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Volume 26, Number 6—June 2020
Etymologia

Etymologia: Scrapie

Ronnie HenryComments to Author  and Lawrence B. Schonburger
Author affiliations: Centers for Disease Control and Prevention, Atlanta, Georgia, USA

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Scrapie [skraʹpe]

Figure

Thumbnail of This photomicrograph of a neural tissue specimen, harvested from a scrapie affected mouse, revealed the presence of prion protein stained in red, which was in the process of being trafficked between neurons, by way of their interneuronal connections, known as neurites. Prion proteins can become infectious, causing neurodegenerative diseases such as transmissible spongiform encephalopathies (TSEs), which includes bovine spongiform encephalopathy (BSE), more commonly referred to a mad

Figure. This photomicrograph of a neural tissue specimen, harvested from a scrapie affected mouse, revealed the presence of prion protein stained in red, which was in the process of being trafficked between...

Scrapie is a fatal neurodegenerative disease of sheep and goats that was the first of a group of spongiform encephalopathies to be reported (1732 in England) and the first whose transmissibility was demonstrated by Cuille and Chelle in 1936 (Figure). The name resulted because most affected sheep develop pruritis and compulsively scratch their hides against fixed objects. Like other transmissible spongiform encephalopathies (TSEs), scrapie is associated with an alteration in conformation of a normal neural cell glycoprotein, the prion protein (PrPC). The scrapie agent was first described as a prion (and the term coined) by Stanley Prusiner in 1982, work for which he received the Nobel Prize in 1997.

The altered, misfolded form, designated PrP scrapie (PrPSc), aggregates and is thought to be an essential component of the infectious particle that causes TSEs. PrPSc is often used to designate the infectious particle responsible for all TSEs, including those in humans, such as Creutzfeldt-Jakob disease, even though scrapie does not appear to affect humans.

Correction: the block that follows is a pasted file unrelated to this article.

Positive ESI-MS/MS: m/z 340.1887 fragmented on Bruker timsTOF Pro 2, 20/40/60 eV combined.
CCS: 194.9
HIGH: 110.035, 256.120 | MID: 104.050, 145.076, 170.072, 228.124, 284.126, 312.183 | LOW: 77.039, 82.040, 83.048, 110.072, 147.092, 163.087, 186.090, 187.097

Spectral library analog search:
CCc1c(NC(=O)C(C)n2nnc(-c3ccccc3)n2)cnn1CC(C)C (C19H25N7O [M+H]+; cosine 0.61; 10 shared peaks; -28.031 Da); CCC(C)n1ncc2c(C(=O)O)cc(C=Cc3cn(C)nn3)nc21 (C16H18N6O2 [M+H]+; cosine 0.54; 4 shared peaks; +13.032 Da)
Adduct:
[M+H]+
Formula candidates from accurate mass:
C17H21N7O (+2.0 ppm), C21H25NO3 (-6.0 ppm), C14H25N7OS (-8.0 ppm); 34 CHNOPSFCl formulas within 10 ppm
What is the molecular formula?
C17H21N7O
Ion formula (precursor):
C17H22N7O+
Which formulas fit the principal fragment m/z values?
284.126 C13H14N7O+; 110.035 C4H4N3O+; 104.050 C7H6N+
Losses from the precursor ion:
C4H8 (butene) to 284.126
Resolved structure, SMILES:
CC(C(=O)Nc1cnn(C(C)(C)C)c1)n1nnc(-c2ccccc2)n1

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References

  1. Brown  P, Bradley  R. 1755 and all that: a historical primer of transmissible spongiform encephalopathy. BMJ. 1998;317:168892. DOIPubMed
  2. Cuillé  J, Chelle  PL. The so-called “trembling” disease of sheep: is it inoculable? [in French]. Comptes Rendus de l’Académie Sciences. 1936;203:1552.
  3. Laplanche  J-L, Hunter  N, Shinagawa  M, Williams  E. Scrapie, chronic wasting disease, and transmissible mink encephalopathy. In: Prusiner SB, editor. Prion biology and diseases. Cold Spring Harbor (NY): Cold Spring Harbor Laboratory Press; 1999. p. 393–429.
  4. Prusiner  SB. Novel proteinaceous infectious particles cause scrapie. Science. 1982;216:13644. DOIPubMed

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Cite This Article

DOI: 10.3201/eid2606.et2606

Original Publication Date: May 04, 2020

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Table of Contents – Volume 26, Number 6—June 2020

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Ronnie Henry, Centers for Disease Control and Prevention, 1600 Clifton Rd NE, Mailstop V18-2, Atlanta, GA 30329-4027, USA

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Page created: May 18, 2020
Page updated: May 18, 2020
Page reviewed: May 18, 2020
The conclusions, findings, and opinions expressed by authors contributing to this journal do not necessarily reflect the official position of the U.S. Department of Health and Human Services, the Public Health Service, the Centers for Disease Control and Prevention, or the authors' affiliated institutions. Use of trade names is for identification only and does not imply endorsement by any of the groups named above.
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